Inside you’ll find: Explanations of how different variables can cause sensory issues in some counter intuitive ways.
Kids love to make liars out of their parents.
Just when you think you have them figured out, they’ll do the total opposite.
This is especially true for kids with big sensory needs.
You’ll see a pattern of behavior that will have you convinced they’re an avoider, then BAM!, they do something that is clearly a seeker tendency.
Reactions to sensory input can change from season to season, or even from one day to another.
It can be so baffling when your kid goes from hating anything sticky on Tuesday, to playing in a mud puddle on Wednesday.
Sensory Seeker and Avoider Labels are Too Simplistic
The primary reason parents are confused by sensory behavior stems from a misunderstanding about avoiders and seekers.
Avoiders and seekers are NOT the two different types of sensory kids.
There are actually a large assortment of combinations, because kids can be seekers or avoiders in EACH of the different senses.
Your child might be a tactile avoider, an oral sensory seeker, a vestibular avoider and a proprioceptive seeker or any other combination!
See how complicated it can get?
And remember, sensory input rarely comes in only one isolated form.
Example: Swings are a great activity to help proprioceptive seekers, but it also is coupled with tons of vestibular input, so that might be met with resistance from vestibular avoiders that still crave proprioception.
Because of the complicated nature of sensory needs, it’s so important to have an occupational therapist involved. They are the ones that will help you sort through all the labels. If they oversimplify things, ask for further clarification so you aren’t in the dark about your child’s specific needs.
P.S. If you’re wondering what is THE most effective sensory activity to prevent meltdowns with your unique child, take this quick, free, informative quiz. I created it to help you get started in the right direction!
The Sensory Bank
Another reason sensory behavior can be unpredictable, rests in the fact that sensory input is not an isolated event.
All day every day, your child is receiving sensory input; some of it calming, some of it very upsetting to their bodies.
So one morning your child may tolerate putting on their jeans, and the very next day be repulsed by the same pants.
It’s the same sensory input, but the hours before may have been drastically different.
Think of your child’s body as a sensory “bank”.
Some days your child gets lots of beneficial sensory input from playing outside or doing specific sensory activities.
Their brain is getting what it needs and can regulate fairly well when an uncomfortable sensory situation comes up. Their bank is quite full, so a small withdrawal won’t be the end of the world.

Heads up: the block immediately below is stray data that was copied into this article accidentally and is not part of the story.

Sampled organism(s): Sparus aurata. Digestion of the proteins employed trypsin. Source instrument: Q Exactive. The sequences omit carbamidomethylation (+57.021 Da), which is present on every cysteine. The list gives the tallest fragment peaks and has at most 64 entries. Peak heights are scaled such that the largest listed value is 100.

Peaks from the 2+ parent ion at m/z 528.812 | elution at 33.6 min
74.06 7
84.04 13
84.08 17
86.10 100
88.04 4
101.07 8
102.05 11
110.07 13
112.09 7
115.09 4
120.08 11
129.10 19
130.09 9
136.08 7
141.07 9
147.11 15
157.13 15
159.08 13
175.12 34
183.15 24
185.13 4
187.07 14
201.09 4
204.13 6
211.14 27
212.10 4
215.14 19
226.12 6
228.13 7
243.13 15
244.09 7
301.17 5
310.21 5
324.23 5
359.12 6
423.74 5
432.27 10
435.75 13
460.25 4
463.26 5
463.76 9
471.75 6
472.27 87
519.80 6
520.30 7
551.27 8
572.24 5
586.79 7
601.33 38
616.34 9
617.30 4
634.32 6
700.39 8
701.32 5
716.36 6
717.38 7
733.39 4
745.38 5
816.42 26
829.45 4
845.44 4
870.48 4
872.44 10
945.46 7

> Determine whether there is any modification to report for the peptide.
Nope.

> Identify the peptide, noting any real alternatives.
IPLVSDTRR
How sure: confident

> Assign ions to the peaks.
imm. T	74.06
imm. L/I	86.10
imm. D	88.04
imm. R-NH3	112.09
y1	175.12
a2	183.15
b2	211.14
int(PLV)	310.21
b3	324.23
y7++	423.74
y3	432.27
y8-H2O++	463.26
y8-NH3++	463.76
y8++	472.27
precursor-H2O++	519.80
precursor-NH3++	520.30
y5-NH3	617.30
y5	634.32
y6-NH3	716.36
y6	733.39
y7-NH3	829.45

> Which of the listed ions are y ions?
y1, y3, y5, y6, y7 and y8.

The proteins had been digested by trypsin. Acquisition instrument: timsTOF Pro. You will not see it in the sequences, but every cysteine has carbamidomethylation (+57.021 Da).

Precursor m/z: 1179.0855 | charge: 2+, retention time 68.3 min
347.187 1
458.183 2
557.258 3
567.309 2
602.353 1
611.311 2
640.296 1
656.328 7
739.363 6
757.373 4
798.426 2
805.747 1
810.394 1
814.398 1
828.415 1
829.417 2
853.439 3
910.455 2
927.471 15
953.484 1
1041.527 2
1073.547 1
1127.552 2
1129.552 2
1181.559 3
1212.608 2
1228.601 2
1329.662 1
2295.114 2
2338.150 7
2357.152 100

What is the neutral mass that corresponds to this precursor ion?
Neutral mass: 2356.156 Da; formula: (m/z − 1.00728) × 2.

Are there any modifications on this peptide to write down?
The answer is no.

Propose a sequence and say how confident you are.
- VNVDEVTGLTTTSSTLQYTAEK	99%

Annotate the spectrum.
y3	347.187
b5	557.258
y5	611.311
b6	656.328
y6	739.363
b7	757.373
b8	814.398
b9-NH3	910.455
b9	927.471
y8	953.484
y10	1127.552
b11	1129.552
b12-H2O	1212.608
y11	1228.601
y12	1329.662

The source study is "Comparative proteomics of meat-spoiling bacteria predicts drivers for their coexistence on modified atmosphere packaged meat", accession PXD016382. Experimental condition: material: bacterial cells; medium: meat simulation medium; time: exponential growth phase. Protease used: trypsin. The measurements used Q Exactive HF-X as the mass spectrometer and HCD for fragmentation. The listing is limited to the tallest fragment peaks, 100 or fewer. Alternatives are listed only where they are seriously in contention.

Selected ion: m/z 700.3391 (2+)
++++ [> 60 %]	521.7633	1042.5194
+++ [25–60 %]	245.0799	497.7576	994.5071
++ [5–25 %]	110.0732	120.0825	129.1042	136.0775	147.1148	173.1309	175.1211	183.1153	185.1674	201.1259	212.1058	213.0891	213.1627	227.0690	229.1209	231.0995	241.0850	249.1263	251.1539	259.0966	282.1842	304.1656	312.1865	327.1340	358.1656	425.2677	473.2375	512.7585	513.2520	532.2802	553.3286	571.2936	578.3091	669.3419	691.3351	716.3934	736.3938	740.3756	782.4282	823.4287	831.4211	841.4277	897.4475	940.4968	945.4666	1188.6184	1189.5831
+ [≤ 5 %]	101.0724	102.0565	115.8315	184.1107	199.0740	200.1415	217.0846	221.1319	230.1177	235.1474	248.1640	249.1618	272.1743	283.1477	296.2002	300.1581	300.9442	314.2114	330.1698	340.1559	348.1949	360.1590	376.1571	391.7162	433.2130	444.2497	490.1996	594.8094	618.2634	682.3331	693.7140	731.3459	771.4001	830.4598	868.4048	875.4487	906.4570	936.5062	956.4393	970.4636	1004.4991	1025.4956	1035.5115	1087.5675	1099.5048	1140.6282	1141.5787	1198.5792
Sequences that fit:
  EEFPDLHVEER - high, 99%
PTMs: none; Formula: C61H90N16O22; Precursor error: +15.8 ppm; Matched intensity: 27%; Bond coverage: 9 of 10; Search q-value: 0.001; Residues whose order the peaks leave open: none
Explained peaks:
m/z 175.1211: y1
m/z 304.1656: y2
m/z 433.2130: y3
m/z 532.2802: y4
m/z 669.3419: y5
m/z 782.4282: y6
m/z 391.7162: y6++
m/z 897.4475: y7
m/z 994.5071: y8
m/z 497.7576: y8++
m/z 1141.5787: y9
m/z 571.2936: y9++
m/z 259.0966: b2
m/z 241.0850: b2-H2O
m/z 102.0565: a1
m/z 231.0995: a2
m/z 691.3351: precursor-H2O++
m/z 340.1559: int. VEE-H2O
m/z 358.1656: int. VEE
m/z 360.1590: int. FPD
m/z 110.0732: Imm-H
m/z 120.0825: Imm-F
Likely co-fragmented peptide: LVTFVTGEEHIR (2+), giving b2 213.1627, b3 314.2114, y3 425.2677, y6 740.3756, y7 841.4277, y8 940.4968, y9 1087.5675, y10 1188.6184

Another day is full of disturbing and annoying sensory input: an itchy tag, a nauseating car ride, too much noise, etc.
Your child is doing their best to keep their composure and continue to function in the world around them. But their sensory “bank” keeps having “money” taken out and eventually, goes bankrupt. That’s when we see the meltdown.
So sometimes it might seem like a straw broke the camel’s back, but don’t forget to look at the whole picture of the day, and even the week!
Sensory input is always adding up, or taking away from the sensory “bank”.
Too Many Variables
If you lived in a sterile controlled lab, you MIGHT be able to predict your child’s sensory behavior, but this is the real world.
There is literally sensory input coming at your child from all sides!
Let’s say your 5 year old is having a meltdown every time they are in the car. It could be visual (sun in the eyes), tactile (the seat belt is bothersome), auditory (the high pitched sound of the tires), or vestibular (inner ear issues that cause disorientation) or who knows what else.
You have to become a bit of a sensory detective, guessing what “small” sensory factor might be contributing to their discomfort.
Remember to ask good questions of your child. They may respond with big emotions (“I just hate the car! I’m scared, mad, bored etc.”) , but help them pinpoint what their body is feeling. (“What does your skin feel when you’re in your seat? How do your ears feel? etc”)
Don’t give up. While sensory needs are seemingly unpredictable, you can get clarity and gain confidence!
See the other resources we’ve created for you below.
Sensory Parenting 101 will give you the most in depth understanding of all things sensory. You’ll be equipped like never before!
Don’t miss my Facebook Chat with other sensory parents about how SPD keeps us on our toes! Play the video below!